The problem with contractor’s hours
In a refurbishment contract for 120 houses under SBC. The bills of quantities say that the contractor can take possession of 8 houses at a time, taking possession of another house every time a completed house is handed over. Is the contractor entitled to possession of all 120 houses at once?
The answer to this question proceeds from this: there is an implied term in every building contract that the employer will give possession of the site to the contractor within a reasonable time. This means that the contractor must have possession in sufficient time to enable the completion of the Works to be achieved by the contract date for completion. For example, under the terms of SBC, clause 2.4 stipulates that the contractor must be given possession on the date set out in the contract particulars.
If the employer fails to give possession on the date stated, it is a serious breach of contract. If, as sometimes happens, there is no express term dealing with the topic, a term would be implied and the failure would be a breach of such a term. Failure to give possession is a breach of such a crucial term that if the failure is continued for a substantial period, it may amount to repudiation on the part of the employer. If the contractor accepts such a breach, an action for damages may be started, which would enable the contractor to recover the loss of the profit that would otherwise have been earned. Generally contractors are not anxious to treat the breach as a repudiation, but simply as a breach of contract for which they can claim damages for any loss actually incurred.20 SBC contains provision in clause 4.23 that allows the contractor to recover such losses through the contract mechanism (clause 4.24.5) and hopefully avoids the difficulties resulting from accepted repudiation. However, it should be noted that the contract provisions do not displace the contractor’s right to use common-law remedies if so inclined.
The position envisaged in the question is still quite common, particularly in local authority housing contracts and it was well stated as follows:
Taken literally the provisions as to the giving of possession must I think mean that unless it is qualified by some other words the obligation of the employer is to give possession of all the houses on 15 October 1973. Having regard to the nature of what was to be done that would not make very good sense, but if that is the plain meaning to be given to the words I must so construe them.21
This was a case where the right to possession had been qualified in the appendix to the JCT 63 form of contract. In order to achieve possession in parts under SBC, it is necessary to complete the contract particulars accordingly. Possession as described cannot be achieved by anything in the bills of quantities, because clause 1.3 makes clear that nothing in the bills can override or modify what is in the printed contract. This is a clause peculiar to JCT contracts that still catches out the unwary.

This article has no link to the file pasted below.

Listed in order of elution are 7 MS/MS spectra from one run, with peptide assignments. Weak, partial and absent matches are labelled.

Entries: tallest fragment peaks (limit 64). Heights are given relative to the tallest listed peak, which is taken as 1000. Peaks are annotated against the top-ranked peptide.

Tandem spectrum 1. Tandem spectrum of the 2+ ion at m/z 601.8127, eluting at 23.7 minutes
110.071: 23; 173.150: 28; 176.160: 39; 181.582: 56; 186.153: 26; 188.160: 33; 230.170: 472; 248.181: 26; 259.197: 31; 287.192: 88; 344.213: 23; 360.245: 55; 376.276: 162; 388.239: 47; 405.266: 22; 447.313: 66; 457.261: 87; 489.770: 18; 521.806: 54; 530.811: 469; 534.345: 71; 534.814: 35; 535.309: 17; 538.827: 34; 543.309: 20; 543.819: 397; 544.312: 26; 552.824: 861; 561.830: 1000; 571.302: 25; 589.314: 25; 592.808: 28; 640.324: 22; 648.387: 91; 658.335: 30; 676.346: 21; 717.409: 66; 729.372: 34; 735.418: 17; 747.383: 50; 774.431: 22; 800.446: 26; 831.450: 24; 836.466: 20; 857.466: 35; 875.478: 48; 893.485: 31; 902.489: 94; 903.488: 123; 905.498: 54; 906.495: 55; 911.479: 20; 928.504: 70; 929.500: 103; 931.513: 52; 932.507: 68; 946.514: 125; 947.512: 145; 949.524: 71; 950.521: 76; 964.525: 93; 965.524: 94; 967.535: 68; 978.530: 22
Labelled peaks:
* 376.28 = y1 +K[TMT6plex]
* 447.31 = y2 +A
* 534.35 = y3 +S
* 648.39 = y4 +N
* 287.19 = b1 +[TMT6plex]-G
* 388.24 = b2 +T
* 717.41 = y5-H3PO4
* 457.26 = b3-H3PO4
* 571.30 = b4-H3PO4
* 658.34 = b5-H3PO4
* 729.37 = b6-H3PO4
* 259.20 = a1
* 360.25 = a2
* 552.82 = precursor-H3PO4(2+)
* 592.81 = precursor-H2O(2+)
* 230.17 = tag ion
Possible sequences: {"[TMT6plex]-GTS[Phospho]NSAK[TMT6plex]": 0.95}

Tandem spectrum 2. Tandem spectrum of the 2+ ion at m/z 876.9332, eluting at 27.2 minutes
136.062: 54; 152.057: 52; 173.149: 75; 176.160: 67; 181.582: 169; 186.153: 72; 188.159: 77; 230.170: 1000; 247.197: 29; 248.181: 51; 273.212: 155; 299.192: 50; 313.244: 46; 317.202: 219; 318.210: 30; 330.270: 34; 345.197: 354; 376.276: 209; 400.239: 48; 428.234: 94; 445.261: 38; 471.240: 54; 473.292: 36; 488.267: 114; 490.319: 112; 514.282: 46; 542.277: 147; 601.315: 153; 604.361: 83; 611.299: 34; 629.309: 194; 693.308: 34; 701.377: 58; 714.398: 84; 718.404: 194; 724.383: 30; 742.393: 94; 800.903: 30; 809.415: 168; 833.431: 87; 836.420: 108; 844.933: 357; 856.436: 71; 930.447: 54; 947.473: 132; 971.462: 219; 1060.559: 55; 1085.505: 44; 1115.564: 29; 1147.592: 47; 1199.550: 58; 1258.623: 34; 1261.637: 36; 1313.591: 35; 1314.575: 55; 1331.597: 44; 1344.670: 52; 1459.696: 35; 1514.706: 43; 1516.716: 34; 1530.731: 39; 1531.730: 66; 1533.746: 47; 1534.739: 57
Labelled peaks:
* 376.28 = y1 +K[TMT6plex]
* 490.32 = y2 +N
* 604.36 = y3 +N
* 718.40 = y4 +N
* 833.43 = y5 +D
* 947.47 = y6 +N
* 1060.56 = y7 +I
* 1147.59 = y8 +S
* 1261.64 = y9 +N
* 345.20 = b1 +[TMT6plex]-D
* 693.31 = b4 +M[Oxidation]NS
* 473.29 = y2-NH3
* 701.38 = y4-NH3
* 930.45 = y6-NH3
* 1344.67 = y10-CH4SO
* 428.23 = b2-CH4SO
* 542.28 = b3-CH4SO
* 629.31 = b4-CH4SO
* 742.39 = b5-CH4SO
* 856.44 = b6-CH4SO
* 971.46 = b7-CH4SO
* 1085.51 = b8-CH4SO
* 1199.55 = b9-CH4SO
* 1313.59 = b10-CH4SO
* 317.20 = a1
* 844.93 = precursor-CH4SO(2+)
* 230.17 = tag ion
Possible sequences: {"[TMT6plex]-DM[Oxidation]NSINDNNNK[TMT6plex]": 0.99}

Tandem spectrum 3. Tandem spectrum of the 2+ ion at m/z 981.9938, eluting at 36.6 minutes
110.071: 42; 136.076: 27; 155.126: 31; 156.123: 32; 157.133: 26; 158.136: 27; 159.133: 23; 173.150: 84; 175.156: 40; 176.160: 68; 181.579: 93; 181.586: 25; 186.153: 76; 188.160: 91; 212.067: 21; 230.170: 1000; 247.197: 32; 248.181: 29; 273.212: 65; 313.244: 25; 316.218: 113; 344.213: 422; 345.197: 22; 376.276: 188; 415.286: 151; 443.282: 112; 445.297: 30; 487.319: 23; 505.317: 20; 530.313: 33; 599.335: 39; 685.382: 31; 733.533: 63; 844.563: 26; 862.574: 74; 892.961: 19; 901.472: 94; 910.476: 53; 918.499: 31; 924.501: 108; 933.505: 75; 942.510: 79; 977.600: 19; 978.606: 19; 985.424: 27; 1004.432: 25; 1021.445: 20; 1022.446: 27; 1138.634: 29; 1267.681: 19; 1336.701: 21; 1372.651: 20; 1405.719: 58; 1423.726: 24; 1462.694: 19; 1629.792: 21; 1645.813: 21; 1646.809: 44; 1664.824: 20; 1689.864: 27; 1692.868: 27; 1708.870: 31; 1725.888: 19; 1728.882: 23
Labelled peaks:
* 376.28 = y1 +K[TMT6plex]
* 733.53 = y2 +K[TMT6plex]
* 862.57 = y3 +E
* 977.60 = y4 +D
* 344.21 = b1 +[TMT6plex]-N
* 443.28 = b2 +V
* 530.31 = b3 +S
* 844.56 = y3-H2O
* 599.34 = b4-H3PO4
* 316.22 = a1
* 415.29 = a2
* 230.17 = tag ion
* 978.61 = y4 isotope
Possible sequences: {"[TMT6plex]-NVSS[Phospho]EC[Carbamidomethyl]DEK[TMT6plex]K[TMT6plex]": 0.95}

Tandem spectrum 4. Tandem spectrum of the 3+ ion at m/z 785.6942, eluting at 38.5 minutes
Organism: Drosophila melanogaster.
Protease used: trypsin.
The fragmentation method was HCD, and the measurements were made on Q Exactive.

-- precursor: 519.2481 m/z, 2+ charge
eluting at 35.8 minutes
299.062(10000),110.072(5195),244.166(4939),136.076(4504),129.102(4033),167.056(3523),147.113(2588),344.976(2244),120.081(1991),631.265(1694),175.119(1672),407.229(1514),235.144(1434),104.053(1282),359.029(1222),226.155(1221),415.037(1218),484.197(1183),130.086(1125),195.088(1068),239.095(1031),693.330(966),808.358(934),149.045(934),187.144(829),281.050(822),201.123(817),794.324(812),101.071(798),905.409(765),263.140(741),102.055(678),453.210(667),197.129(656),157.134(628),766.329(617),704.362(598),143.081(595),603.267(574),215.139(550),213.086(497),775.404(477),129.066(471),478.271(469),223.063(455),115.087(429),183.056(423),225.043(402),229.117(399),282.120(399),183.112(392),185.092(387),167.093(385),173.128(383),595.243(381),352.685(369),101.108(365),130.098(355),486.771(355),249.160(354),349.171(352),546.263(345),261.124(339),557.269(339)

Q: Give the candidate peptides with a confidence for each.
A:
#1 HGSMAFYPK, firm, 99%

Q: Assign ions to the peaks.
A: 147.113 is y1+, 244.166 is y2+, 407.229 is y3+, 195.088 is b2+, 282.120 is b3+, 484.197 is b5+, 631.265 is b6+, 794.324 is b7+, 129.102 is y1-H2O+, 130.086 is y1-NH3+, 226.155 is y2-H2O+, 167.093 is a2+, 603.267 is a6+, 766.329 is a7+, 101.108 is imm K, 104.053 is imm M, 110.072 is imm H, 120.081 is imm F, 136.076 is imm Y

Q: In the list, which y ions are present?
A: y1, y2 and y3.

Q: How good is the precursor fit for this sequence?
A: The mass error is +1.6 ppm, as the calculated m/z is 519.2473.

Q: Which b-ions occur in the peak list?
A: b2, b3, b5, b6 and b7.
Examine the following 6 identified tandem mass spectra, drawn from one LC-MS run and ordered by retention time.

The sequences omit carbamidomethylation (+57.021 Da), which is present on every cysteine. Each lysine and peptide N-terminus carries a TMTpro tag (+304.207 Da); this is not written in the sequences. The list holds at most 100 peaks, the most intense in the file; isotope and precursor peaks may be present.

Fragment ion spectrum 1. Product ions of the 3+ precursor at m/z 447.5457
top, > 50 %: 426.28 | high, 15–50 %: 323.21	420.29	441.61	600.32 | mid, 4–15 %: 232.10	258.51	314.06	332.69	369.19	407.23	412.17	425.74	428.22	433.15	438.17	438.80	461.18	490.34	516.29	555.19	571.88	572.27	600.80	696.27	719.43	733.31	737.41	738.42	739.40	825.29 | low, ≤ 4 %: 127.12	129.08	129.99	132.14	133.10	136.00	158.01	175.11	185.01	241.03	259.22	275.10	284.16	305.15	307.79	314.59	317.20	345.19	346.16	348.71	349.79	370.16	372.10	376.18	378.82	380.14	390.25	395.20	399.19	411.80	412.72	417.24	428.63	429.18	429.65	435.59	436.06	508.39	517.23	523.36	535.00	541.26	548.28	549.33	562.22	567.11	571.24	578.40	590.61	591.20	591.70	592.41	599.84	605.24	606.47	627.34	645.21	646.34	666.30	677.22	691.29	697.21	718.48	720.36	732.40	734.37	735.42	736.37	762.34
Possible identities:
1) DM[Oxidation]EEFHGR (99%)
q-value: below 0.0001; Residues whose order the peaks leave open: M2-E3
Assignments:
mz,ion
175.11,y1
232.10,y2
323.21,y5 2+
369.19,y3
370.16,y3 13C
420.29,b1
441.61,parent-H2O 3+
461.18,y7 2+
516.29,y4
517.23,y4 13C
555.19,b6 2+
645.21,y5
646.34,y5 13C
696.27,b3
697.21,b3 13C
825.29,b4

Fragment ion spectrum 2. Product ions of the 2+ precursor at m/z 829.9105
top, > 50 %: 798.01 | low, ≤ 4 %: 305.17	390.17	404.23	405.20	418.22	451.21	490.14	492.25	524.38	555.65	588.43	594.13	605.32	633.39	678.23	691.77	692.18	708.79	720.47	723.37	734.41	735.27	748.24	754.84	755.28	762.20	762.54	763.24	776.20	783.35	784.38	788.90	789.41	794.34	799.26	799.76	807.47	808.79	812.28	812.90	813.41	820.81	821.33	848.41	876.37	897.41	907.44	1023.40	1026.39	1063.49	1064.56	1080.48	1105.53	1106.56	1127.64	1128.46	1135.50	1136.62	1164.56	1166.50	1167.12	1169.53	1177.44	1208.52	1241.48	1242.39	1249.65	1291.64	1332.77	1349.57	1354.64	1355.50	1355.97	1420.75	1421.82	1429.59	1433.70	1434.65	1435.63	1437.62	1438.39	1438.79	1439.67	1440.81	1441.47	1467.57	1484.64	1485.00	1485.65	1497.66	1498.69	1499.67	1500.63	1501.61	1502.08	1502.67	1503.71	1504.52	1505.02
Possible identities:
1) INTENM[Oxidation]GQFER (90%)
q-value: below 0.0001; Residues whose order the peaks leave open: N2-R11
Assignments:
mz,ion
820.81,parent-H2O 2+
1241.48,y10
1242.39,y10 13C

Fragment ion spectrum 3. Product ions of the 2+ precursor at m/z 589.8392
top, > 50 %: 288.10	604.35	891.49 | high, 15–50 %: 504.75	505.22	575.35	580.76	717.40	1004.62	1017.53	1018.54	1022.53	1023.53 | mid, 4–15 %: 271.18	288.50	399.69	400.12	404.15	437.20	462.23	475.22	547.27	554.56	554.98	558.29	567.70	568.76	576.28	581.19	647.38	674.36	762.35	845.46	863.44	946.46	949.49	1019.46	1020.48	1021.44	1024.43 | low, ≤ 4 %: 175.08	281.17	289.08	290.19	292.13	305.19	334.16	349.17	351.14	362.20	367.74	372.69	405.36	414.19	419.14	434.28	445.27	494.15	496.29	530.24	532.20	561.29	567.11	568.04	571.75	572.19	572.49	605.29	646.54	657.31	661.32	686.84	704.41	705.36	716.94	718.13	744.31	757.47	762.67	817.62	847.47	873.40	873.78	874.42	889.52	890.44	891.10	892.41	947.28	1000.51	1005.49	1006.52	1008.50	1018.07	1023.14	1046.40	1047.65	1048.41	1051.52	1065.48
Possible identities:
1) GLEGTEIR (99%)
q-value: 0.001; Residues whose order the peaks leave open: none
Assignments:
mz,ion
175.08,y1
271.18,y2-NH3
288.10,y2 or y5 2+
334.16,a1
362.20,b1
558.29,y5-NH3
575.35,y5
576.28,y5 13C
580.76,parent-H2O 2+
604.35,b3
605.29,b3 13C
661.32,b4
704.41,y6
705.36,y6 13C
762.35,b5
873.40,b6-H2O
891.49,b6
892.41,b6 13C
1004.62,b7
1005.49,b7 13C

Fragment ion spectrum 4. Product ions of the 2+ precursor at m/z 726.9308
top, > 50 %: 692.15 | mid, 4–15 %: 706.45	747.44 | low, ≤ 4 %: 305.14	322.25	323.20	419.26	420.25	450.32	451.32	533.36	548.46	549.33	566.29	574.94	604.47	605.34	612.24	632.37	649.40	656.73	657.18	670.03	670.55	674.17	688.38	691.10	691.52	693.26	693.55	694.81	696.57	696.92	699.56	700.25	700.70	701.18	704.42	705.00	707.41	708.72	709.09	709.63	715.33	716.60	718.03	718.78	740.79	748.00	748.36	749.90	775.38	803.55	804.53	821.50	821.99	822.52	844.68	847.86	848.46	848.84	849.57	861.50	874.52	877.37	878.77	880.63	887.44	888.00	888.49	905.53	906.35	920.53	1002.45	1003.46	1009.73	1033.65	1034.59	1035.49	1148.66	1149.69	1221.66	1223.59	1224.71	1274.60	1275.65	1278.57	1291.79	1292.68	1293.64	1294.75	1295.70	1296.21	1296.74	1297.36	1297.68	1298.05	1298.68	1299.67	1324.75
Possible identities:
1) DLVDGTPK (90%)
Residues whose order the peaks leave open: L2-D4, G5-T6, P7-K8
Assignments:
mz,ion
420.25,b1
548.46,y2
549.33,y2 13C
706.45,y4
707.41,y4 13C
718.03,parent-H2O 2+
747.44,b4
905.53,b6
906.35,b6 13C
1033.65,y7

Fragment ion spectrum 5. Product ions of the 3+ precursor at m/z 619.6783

Part of the judgment in London Borough of Hounslow v Twickenham Garden Developments Ltd22 has helped to give rise to the myth that a contractor can be given possession of the site in parts. The court referred to possession, occupation and use as necessary to allow the contractor to carry out the contract. Because this was not something that the court had to decide, the statement does not have binding force.
The idea that a contractor is entitled only to ‘sufficient possession’ and that, therefore, the employer need give only that degree of possession that is necessary to enable the contractor to carry out work is misconceived. In any event, the contractor is entitled to plan the carrying out of the whole of the Works in any way it pleases.
Although it is not binding authority, the commentary in one of the Building Law Reports sets out the position:
English standard forms of contract, such as the JCT Form, proceed apparently on the basis that the obligation to give possession of the site is fundamental in the sense that the contractor is to have exclusive possession of the site. It appears that this is the reason why specific provision is made in the JCT Form for the employer to be entitled to bring others on the site to work concurrently with the contractor for otherwise to do so would be a breach of the contract . . .
This is an eminently sensible view. Although an earlier JCT form of contract was under consideration, the view is equally valid in the context of SBC. Whether or not the contractor has been given sufficient possession is a matter of fact. In another case, under the JCT 63 form, although the employers were contractually obliged to give the contractor possession of the site, they could not do so. This was due to a man, a woman and their dog occupying the north-east corner of the site by squatting in an old motor car with various packing cases attached and the whole thing protected by a stockade occupying part of the site. Although the precise period was in dispute, it seems to have been about 19 days before the site was cleared and the contractor could actually get possession of the whole site. The court held that the employers were obviously in breach of the obligation to give possession on the contractual date. The contractor could enter on to the site, but it was unable to remove the rubbish and its occupants and, therefore, the breach was the cause of significant disruption to the contractor’s programme.
In another case, it was held that the phrase ‘possession of the site’ meant possession of the whole site and that, in giving possession in parts, the employer was in breach of contract and the contractor was entitled to damages.23
The item in the bills of quantities cannot override what is in the printed contract (clause 1.3) and the contractor is correct in requesting possession of all the houses on the date of possession, because that is what the possession clause (2.4) states.